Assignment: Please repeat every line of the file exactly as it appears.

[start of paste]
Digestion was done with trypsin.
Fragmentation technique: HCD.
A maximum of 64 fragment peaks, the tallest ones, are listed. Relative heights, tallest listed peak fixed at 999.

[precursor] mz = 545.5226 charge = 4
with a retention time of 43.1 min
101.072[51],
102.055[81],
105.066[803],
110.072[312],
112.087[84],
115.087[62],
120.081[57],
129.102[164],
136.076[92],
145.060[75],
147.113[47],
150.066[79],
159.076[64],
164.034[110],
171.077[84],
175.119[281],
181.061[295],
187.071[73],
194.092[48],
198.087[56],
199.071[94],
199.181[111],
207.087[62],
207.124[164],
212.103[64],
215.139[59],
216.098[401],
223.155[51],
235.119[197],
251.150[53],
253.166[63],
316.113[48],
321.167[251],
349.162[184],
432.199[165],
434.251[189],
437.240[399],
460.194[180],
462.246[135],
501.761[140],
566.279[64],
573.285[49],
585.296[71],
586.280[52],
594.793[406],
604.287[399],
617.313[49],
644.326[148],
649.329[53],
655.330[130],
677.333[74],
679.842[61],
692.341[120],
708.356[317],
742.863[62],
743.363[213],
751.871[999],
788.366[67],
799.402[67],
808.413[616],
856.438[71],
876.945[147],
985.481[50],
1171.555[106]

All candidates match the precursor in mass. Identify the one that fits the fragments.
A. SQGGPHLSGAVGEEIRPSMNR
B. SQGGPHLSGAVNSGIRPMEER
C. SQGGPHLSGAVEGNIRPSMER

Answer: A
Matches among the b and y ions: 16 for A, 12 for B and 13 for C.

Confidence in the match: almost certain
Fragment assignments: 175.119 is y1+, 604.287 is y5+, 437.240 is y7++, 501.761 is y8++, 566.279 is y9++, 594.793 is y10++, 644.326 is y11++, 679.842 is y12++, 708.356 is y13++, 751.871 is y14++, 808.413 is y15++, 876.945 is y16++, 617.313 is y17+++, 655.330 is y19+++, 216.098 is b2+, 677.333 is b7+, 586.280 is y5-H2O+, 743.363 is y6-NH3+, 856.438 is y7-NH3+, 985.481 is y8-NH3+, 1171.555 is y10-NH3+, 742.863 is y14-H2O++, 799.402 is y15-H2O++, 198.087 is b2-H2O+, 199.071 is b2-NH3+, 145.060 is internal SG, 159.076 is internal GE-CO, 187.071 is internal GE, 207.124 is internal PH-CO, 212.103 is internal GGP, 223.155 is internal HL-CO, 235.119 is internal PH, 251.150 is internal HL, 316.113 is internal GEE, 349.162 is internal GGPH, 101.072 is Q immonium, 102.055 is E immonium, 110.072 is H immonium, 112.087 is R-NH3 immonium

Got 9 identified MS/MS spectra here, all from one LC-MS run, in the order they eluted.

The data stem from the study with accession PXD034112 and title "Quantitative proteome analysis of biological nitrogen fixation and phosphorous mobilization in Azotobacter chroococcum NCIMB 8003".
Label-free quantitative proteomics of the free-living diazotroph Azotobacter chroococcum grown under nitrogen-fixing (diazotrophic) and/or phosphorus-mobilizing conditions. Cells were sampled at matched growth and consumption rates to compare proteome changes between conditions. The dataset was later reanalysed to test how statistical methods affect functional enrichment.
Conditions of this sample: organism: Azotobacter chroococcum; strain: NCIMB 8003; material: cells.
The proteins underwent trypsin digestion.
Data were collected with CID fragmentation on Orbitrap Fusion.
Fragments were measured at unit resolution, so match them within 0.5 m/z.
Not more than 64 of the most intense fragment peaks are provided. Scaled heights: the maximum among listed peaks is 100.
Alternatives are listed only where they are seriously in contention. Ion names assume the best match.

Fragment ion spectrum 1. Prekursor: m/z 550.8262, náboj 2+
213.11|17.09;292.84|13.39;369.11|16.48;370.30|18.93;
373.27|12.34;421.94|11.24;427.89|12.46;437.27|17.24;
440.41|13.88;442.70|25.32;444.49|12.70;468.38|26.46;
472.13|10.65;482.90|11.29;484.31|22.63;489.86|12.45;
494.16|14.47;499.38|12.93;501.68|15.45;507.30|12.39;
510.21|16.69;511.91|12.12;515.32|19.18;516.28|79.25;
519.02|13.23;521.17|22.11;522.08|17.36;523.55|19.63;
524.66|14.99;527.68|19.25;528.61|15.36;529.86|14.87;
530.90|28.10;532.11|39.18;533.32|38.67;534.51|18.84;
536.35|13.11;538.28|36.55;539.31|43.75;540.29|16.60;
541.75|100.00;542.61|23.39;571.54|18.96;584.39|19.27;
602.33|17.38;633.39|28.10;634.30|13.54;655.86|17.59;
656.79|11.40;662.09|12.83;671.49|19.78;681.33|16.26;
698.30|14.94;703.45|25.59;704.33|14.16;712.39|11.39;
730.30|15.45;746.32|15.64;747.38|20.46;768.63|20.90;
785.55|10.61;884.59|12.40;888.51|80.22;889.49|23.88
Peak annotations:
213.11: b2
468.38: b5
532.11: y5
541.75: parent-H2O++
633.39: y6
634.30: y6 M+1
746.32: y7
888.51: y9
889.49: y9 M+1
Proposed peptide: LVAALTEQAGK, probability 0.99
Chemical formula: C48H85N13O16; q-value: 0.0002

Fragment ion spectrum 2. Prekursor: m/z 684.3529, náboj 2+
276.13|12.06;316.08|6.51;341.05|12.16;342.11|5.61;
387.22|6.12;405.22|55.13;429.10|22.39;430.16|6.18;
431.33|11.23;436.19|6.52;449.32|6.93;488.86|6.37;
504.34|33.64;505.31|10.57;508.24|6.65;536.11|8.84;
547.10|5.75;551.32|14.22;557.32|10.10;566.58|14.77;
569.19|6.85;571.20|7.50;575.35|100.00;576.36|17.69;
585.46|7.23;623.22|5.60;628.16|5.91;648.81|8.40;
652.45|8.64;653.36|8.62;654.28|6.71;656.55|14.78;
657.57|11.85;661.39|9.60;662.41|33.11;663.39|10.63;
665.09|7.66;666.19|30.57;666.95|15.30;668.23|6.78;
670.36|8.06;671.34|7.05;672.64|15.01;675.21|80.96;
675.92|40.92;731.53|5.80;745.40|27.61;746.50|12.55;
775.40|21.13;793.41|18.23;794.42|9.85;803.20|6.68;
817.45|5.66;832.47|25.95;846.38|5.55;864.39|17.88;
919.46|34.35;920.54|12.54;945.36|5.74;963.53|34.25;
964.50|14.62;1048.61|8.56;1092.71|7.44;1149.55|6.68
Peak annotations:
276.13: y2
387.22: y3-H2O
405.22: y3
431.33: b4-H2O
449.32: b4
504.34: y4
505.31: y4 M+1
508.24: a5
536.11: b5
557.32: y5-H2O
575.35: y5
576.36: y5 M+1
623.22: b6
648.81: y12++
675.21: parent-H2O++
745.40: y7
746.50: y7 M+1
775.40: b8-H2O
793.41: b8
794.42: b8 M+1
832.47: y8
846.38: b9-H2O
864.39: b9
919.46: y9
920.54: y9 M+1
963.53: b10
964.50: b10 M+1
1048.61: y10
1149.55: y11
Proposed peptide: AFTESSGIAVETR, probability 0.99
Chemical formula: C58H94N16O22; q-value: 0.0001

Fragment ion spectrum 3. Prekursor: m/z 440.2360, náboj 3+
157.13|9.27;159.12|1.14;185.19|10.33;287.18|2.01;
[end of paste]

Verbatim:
Digestion was done with trypsin.
Fragmentation technique: HCD.
A maximum of 64 fragment peaks, the tallest ones, are listed. Relative heights, tallest listed peak fixed at 999.

[precursor] mz = 545.5226 charge = 4
with a retention time of 43.1 min
101.072[51],
102.055[81],
105.066[803],
110.072[312],
112.087[84],
115.087[62],
120.081[57],
129.102[164],
136.076[92],
145.060[75],
147.113[47],
150.066[79],
159.076[64],
164.034[110],
171.077[84],
175.119[281],
181.061[295],
187.071[73],
194.092[48],
198.087[56],
199.071[94],
199.181[111],
207.087[62],
207.124[164],
212.103[64],
215.139[59],
216.098[401],
223.155[51],
235.119[197],
251.150[53],
253.166[63],
316.113[48],
321.167[251],
349.162[184],
432.199[165],
434.251[189],
437.240[399],
460.194[180],
462.246[135],
501.761[140],
566.279[64],
573.285[49],
585.296[71],
586.280[52],
594.793[406],
604.287[399],
617.313[49],
644.326[148],
649.329[53],
655.330[130],
677.333[74],
679.842[61],
692.341[120],
708.356[317],
742.863[62],
743.363[213],
751.871[999],
788.366[67],
799.402[67],
808.413[616],
856.438[71],
876.945[147],
985.481[50],
1171.555[106]

All candidates match the precursor in mass. Identify the one that fits the fragments.
A. SQGGPHLSGAVGEEIRPSMNR
B. SQGGPHLSGAVNSGIRPMEER
C. SQGGPHLSGAVEGNIRPSMER

Answer: A
Matches among the b and y ions: 16 for A, 12 for B and 13 for C.

Confidence in the match: almost certain
Fragment assignments: 175.119 is y1+, 604.287 is y5+, 437.240 is y7++, 501.761 is y8++, 566.279 is y9++, 594.793 is y10++, 644.326 is y11++, 679.842 is y12++, 708.356 is y13++, 751.871 is y14++, 808.413 is y15++, 876.945 is y16++, 617.313 is y17+++, 655.330 is y19+++, 216.098 is b2+, 677.333 is b7+, 586.280 is y5-H2O+, 743.363 is y6-NH3+, 856.438 is y7-NH3+, 985.481 is y8-NH3+, 1171.555 is y10-NH3+, 742.863 is y14-H2O++, 799.402 is y15-H2O++, 198.087 is b2-H2O+, 199.071 is b2-NH3+, 145.060 is internal SG, 159.076 is internal GE-CO, 187.071 is internal GE, 207.124 is internal PH-CO, 212.103 is internal GGP, 223.155 is internal HL-CO, 235.119 is internal PH, 251.150 is internal HL, 316.113 is internal GEE, 349.162 is internal GGPH, 101.072 is Q immonium, 102.055 is E immonium, 110.072 is H immonium, 112.087 is R-NH3 immonium

Got 9 identified MS/MS spectra here, all from one LC-MS run, in the order they eluted.

The data stem from the study with accession PXD034112 and title "Quantitative proteome analysis of biological nitrogen fixation and phosphorous mobilization in Azotobacter chroococcum NCIMB 8003".
Label-free quantitative proteomics of the free-living diazotroph Azotobacter chroococcum grown under nitrogen-fixing (diazotrophic) and/or phosphorus-mobilizing conditions. Cells were sampled at matched growth and consumption rates to compare proteome changes between conditions. The dataset was later reanalysed to test how statistical methods affect functional enrichment.
Conditions of this sample: organism: Azotobacter chroococcum; strain: NCIMB 8003; material: cells.
The proteins underwent trypsin digestion.
Data were collected with CID fragmentation on Orbitrap Fusion.
Fragments were measured at unit resolution, so match them within 0.5 m/z.
Not more than 64 of the most intense fragment peaks are provided. Scaled heights: the maximum among listed peaks is 100.
Alternatives are listed only where they are seriously in contention. Ion names assume the best match.

Fragment ion spectrum 1. Prekursor: m/z 550.8262, náboj 2+
213.11|17.09;292.84|13.39;369.11|16.48;370.30|18.93;
373.27|12.34;421.94|11.24;427.89|12.46;437.27|17.24;
440.41|13.88;442.70|25.32;444.49|12.70;468.38|26.46;
472.13|10.65;482.90|11.29;484.31|22.63;489.86|12.45;
494.16|14.47;499.38|12.93;501.68|15.45;507.30|12.39;
510.21|16.69;511.91|12.12;515.32|19.18;516.28|79.25;
519.02|13.23;521.17|22.11;522.08|17.36;523.55|19.63;
524.66|14.99;527.68|19.25;528.61|15.36;529.86|14.87;
530.90|28.10;532.11|39.18;533.32|38.67;534.51|18.84;
536.35|13.11;538.28|36.55;539.31|43.75;540.29|16.60;
541.75|100.00;542.61|23.39;571.54|18.96;584.39|19.27;
602.33|17.38;633.39|28.10;634.30|13.54;655.86|17.59;
656.79|11.40;662.09|12.83;671.49|19.78;681.33|16.26;
698.30|14.94;703.45|25.59;704.33|14.16;712.39|11.39;
730.30|15.45;746.32|15.64;747.38|20.46;768.63|20.90;
785.55|10.61;884.59|12.40;888.51|80.22;889.49|23.88
Peak annotations:
213.11: b2
468.38: b5
532.11: y5
541.75: parent-H2O++
633.39: y6
634.30: y6 M+1
746.32: y7
888.51: y9
889.49: y9 M+1
Proposed peptide: LVAALTEQAGK, probability 0.99
Chemical formula: C48H85N13O16; q-value: 0.0002

Fragment ion spectrum 2. Prekursor: m/z 684.3529, náboj 2+
276.13|12.06;316.08|6.51;341.05|12.16;342.11|5.61;
387.22|6.12;405.22|55.13;429.10|22.39;430.16|6.18;
431.33|11.23;436.19|6.52;449.32|6.93;488.86|6.37;
504.34|33.64;505.31|10.57;508.24|6.65;536.11|8.84;
547.10|5.75;551.32|14.22;557.32|10.10;566.58|14.77;
569.19|6.85;571.20|7.50;575.35|100.00;576.36|17.69;
585.46|7.23;623.22|5.60;628.16|5.91;648.81|8.40;
652.45|8.64;653.36|8.62;654.28|6.71;656.55|14.78;
657.57|11.85;661.39|9.60;662.41|33.11;663.39|10.63;
665.09|7.66;666.19|30.57;666.95|15.30;668.23|6.78;
670.36|8.06;671.34|7.05;672.64|15.01;675.21|80.96;
675.92|40.92;731.53|5.80;745.40|27.61;746.50|12.55;
775.40|21.13;793.41|18.23;794.42|9.85;803.20|6.68;
817.45|5.66;832.47|25.95;846.38|5.55;864.39|17.88;
919.46|34.35;920.54|12.54;945.36|5.74;963.53|34.25;
964.50|14.62;1048.61|8.56;1092.71|7.44;1149.55|6.68
Peak annotations:
276.13: y2
387.22: y3-H2O
405.22: y3
431.33: b4-H2O
449.32: b4
504.34: y4
505.31: y4 M+1
508.24: a5
536.11: b5
557.32: y5-H2O
575.35: y5
576.36: y5 M+1
623.22: b6
648.81: y12++
675.21: parent-H2O++
745.40: y7
746.50: y7 M+1
775.40: b8-H2O
793.41: b8
794.42: b8 M+1
832.47: y8
846.38: b9-H2O
864.39: b9
919.46: y9
920.54: y9 M+1
963.53: b10
964.50: b10 M+1
1048.61: y10
1149.55: y11
Proposed peptide: AFTESSGIAVETR, probability 0.99
Chemical formula: C58H94N16O22; q-value: 0.0001

Fragment ion spectrum 3. Prekursor: m/z 440.2360, náboj 3+
157.13|9.27;159.12|1.14;185.19|10.33;287.18|2.01;